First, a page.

Indeed, we saw Tevez’s disillusionment at City brew in the summer. With his young family apparently his main priority, he seemed ready to leave the Etihad for closer-to-home Brazilian outfit Corinthians, his shadowy agent Kia Joorabchian ensuring the press that his player was willing to take a huge wage cut to move his family back to South America. Clearly Tevez had his family’s best interests at heart, and I held him in high esteem for risking his career and cutting his salary for the good of his children.

Unfortunately, though Corinthians placed a number of bids, his wishes were not fulfilled and Tevez would remain in Manchester for at least the beginning of the 2011-12 season. In interview, he was adamant that he was happy again and that he was ready for another season at City, but it is unlikely this was the case after a summer of yearning for a transfer. I think, like so many other players at City, that Tevez has the ego to think he was more powerful than the club. Refusing to come off the bench was as much a warning as it was a plea – to respect him as a player but also a family man – and although it was undoubtedly the wrong decision in hindsight, I think it was the actions of a desperate man expressing himself in one of the only ways he had left.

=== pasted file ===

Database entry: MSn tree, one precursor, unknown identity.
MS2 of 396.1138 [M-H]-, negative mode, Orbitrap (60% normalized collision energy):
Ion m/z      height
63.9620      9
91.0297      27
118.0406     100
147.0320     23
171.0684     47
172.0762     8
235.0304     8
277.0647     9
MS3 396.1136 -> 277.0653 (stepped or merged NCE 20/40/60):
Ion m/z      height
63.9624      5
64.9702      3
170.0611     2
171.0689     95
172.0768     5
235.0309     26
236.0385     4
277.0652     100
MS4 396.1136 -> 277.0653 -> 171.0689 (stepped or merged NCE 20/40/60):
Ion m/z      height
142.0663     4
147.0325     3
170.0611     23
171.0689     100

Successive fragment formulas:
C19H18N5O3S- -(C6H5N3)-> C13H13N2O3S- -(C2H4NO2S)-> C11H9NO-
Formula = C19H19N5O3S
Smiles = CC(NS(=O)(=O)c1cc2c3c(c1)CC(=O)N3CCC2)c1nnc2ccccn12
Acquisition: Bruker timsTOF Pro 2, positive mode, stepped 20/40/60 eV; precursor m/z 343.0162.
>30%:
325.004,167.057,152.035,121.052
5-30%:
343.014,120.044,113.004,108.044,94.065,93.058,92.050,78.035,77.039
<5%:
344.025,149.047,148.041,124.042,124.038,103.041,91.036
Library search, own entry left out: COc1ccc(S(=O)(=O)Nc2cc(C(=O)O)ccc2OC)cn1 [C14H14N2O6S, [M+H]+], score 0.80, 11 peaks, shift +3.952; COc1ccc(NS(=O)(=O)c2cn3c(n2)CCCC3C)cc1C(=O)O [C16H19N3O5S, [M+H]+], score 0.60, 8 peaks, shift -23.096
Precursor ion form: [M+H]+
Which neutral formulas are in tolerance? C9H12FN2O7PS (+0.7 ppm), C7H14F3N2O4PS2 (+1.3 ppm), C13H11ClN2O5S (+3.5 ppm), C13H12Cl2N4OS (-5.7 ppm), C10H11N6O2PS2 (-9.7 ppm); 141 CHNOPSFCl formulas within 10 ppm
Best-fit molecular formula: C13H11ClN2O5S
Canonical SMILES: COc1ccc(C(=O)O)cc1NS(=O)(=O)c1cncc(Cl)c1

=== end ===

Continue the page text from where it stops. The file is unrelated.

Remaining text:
Paul Scholes admitted after the Bayern game that he had once also refused to play under Sir Alex Ferguson, in the middle of his career. He was reprimanded and has regretted it since, but as a player of similar stead to Tevez, he alone can understand the City player’s actions. It is a sad day when passionate incidents such as the Tevez saga leave football, and an even sadder one when money dictates everything a player says and does. I say to City: Let Tevez leave, remember him as the great player he was, and not the rare, bad mistake he made.

This entry was posted in Leagues: EPL, Manchester City. Bookmark the permalink.

About Alex King

Alex King is a life-long West Ham fan hailing from London, currently studying an English degree at the University of Leeds. Relegation remaining a constant threat for a Hammers fan, Alex keeps a close eye on happenings in the football league, while also holding a special interest in the Spanish and German leagues. Alex is every two years caught up in summer tournament fever, periodically convinced that England can earn a second star above their badge. Follow Alex on Twitter @alexwhuking